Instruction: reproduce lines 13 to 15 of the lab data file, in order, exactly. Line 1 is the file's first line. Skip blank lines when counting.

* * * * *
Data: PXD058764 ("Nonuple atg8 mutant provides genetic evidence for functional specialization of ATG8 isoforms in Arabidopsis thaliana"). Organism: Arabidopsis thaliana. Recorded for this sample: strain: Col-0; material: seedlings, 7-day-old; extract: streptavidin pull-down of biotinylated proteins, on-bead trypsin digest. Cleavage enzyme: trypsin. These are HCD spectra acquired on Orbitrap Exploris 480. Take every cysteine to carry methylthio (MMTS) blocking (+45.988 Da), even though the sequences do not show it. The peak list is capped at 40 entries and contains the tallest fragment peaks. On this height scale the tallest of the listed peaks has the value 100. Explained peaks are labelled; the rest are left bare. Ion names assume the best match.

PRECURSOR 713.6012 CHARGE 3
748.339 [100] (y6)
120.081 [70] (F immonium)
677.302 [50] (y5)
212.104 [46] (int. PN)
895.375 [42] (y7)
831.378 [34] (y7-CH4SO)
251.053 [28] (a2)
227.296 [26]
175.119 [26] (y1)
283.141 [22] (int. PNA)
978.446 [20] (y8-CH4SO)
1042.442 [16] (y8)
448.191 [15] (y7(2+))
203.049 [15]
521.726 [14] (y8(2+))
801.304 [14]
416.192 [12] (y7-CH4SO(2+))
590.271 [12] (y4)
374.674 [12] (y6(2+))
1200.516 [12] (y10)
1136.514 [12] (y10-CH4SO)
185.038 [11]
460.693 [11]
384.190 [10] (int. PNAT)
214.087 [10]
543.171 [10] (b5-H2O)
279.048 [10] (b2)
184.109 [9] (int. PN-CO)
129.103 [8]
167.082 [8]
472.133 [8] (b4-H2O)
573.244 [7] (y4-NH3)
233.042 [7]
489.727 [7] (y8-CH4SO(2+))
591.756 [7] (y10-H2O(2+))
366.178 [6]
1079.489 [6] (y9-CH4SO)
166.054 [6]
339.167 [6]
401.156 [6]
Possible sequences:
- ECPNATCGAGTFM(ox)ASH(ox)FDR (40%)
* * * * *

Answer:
978.446 [20] (y8-CH4SO)
1042.442 [16] (y8)
448.191 [15] (y7(2+))